- President Joe Biden’s student loan forgiveness plan will cost the U.S. government about $400 billion over the next three decades, the nonpartisan Congressional Budget Office estimated in a report released Monday.
- According to CBO’s estimates, 95% of student loan borrowers meet the plan’s income criteria, which limits forgiveness to those earning up to $125,000 annually, or $250,000 for married couples filing jointly. They are slated to receive $10,000 in loan forgiveness, or up to $20,000 if they had Pell Grants. Around two-thirds of eligible borrowers have received at least one Pell Grant, the report said.
- The CBO predicts that 90% of eligible borrowers will apply for debt cancellation. Almost half of eligible student loan borrowers, 45%, will have all of their outstanding debt forgiven.
The analysis will likely fuel critics who oppose Biden’s loan forgiveness plan. These conversations have important implications for higher education, as conservative policymakers have been calling for colleges to be held responsible for student loan forgiveness, rising tuition costs and the nation’s high student debt levels.
However, the agency says that its estimates are highly uncertain. That’s partly because it’s hard to predict how much borrowers would have paid back if Biden had taken executive action to cancel their debt.. Future economic conditions and potential changes to loan terms also muddy the picture.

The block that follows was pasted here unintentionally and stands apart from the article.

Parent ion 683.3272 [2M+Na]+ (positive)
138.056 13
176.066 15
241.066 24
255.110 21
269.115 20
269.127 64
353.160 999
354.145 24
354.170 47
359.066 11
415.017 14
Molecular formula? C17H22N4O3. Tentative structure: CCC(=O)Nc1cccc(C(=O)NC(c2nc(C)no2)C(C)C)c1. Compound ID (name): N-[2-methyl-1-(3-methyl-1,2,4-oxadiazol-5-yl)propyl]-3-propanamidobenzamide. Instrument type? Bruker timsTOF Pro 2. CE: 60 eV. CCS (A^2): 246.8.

The $400 billion estimate does not include changes to income-driven repayment plans, which lower borrowers’ monthly payments by basing them on income. Biden’s regulatory proposals for income-driven repayment would lower the share borrowers must pay, potentially driving the total cost higher.
The report provided political ammunition to Republicans, who have argued the debt forgiveness plan is fiscally irresponsible and unfairly benefits college-goers at the expense of people who never enrolled.
“CBO’s $400 billion cost estimate shows this administration has lost all sense of fiscal responsibility,” Rep. Virginia Foxx, a Republican and ranking member of the House Education and Labor Committee, said in a statement. “Rather than working with Congress to bring down college costs, President Biden has opted to bury the American people under our unsustainable debt.”
Democratic lawmakers came to the plan’s defense following the report’s release. Sens. Chuck Schumer, from New York, and Elizabeth Warren, from Massachusetts, said in a statement that they don’t agree with all of the CBO’s assumptions.
They argued debt cancellation and other policies like a pandemic-era pause on loan repayments “demonstrate how government can and should invest in working people, not the wealthy and billionaire corporations.”
The CBO’s analysis is lower than other recent estimates. The Penn Wharton Budget Model, a research organization at the University of Pennsylvania, estimated in August that the debt forgiveness plan would cost between $469 billion and $519 billion over the next decade. Including proposed changes to income-driven repayment plans, the cost could surpass $1 trillion.